February 5, 2023

Athens News

News in English from Greece

A microbe that feeds on… viruses

Scientists from the University of Nebraska-Lincoln in the US have discovered a type of microbe that feeds exclusively on viruses.

Interesting research published at PNAS. As tells science alert, the microbe Halteria is a representative of freshwater plankton from the genus ciliates. His lab samples consume chloroviruses, deriving a significant amount of energy from them.

The three-year study was designed to clarify the coexistence in nature of microorganisms and viruses. There are a huge number of both in the water, so it is likely that one eats the other. There hasn’t been much previous research on this. Inside the viruses, as the scientists found, contained nucleic acids, amino acids, lipids, phosphorus and nitrogen, so it was considered likely that some organisms could feed on them.

The researchers collected samples from freshwater bodies and added chloroviruses to them. The goal was to test which organisms would perceive viruses not as a threat, but as food. The scientists found two species, Halteria and Paramecium, that remained in the water. Paramecium did not change much in size, but Halteria consumed the chlorovirus and used it as an energy source. After two days of studying this process, the population of Halteria microbes grew by about 15 times, while the population of the virus fell by 100 times. The researchers note:

“At first it was just a guess that there were more Halteria organisms. But then they were big enough to be picked up with a pipette tip, placed in a clean drop and counted.”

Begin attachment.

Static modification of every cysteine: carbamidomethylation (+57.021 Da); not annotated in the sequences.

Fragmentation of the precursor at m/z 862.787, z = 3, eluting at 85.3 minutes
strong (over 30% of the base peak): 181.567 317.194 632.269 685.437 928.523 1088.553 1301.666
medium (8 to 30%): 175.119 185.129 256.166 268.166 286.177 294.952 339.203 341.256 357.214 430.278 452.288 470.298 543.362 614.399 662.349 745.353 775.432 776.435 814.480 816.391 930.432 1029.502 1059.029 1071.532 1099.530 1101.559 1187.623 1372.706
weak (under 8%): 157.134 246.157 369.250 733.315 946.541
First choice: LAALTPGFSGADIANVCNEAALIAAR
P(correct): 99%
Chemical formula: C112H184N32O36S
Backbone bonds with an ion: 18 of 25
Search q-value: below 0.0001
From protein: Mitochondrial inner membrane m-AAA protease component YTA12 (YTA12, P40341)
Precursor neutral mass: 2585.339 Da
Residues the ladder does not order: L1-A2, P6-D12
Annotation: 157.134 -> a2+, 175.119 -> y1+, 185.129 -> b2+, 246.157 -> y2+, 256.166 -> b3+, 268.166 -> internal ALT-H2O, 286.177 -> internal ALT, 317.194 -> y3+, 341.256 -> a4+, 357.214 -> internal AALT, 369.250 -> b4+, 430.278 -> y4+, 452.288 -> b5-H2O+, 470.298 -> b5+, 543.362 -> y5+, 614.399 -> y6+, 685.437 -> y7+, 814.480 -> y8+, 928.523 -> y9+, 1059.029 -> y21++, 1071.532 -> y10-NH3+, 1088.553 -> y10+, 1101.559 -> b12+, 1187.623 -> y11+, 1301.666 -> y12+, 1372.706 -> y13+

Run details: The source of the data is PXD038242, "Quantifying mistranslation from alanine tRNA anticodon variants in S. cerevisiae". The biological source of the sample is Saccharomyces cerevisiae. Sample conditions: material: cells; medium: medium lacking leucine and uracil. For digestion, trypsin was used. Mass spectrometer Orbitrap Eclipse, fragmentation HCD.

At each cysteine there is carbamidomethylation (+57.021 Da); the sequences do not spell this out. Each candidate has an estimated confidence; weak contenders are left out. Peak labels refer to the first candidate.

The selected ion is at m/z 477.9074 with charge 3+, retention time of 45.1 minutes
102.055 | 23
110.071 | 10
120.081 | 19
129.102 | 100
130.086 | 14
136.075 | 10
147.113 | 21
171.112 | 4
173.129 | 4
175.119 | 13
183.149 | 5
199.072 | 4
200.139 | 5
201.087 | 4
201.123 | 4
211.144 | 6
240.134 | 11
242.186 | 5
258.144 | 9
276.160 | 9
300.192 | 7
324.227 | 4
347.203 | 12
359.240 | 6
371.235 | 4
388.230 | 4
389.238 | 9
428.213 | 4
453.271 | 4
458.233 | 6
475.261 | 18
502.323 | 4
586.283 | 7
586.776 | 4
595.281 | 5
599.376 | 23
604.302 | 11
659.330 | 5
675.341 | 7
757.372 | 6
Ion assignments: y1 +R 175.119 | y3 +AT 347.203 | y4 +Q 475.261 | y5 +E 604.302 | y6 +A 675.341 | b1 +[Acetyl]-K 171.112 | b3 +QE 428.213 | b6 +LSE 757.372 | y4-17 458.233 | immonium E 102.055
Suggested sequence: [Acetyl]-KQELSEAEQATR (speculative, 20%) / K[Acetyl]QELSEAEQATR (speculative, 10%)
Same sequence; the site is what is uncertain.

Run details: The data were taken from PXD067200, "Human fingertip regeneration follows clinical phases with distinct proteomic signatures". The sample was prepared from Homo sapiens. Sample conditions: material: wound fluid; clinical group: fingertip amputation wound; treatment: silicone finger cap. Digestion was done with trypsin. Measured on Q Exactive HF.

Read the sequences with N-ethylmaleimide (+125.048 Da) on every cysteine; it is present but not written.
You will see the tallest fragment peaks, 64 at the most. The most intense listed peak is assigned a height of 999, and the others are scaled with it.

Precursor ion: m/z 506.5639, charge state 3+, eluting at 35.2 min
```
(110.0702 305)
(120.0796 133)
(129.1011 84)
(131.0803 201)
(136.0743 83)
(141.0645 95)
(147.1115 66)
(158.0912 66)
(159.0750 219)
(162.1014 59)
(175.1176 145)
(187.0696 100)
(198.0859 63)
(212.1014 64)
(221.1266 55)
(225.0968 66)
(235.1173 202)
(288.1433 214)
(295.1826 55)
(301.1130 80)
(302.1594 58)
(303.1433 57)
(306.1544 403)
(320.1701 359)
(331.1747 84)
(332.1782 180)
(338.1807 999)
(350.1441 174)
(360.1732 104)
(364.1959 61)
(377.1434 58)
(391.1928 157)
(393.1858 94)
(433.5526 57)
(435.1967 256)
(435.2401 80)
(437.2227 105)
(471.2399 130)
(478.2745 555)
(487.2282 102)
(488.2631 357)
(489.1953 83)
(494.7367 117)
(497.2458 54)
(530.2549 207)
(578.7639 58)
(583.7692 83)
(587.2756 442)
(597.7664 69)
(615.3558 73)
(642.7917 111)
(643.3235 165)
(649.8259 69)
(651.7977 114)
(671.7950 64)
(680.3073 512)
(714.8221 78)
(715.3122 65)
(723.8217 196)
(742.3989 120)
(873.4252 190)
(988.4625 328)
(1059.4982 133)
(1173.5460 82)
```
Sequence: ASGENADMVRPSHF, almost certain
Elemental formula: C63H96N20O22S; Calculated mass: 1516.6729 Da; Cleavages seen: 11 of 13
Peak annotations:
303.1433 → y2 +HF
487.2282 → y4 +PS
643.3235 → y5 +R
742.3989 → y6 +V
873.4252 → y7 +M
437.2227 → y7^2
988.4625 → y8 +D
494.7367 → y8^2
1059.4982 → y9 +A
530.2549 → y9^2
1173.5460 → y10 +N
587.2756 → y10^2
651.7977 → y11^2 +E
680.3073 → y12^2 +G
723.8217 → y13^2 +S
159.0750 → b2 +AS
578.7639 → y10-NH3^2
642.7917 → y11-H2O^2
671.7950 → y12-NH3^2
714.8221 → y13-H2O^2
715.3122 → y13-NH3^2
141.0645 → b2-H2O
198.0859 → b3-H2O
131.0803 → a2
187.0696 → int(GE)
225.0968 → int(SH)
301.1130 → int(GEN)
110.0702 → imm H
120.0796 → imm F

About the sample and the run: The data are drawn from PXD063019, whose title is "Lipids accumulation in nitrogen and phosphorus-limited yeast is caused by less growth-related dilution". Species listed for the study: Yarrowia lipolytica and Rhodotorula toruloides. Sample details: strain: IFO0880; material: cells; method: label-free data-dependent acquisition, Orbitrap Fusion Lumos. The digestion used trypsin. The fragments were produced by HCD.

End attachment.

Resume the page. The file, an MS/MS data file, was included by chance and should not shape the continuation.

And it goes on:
The researchers then labeled the chlorovirus DNA with a fluorescent dye before injecting it into plankton samples. Halteria and Paramecium did eat the viruses. Their vacuoles (the equivalent of a stomach) glowed green.

Scientists have found that the increase in the population of microbes and the decrease in the number of viruses is proportional, similar to that existing in any relationship between predator and prey. The next task for ecologists is to find out how this process occurs not in laboratory conditions, but in nature.

Reference. Halteria, sometimes called the jumping oligotrich, is a genus of common planktonic ciliates that are found in many freshwater environments. Galteries are easy to spot due to their abundance and peculiar behaviour. Observations of galtheria may date back to the 17th century and the discovery of microorganisms.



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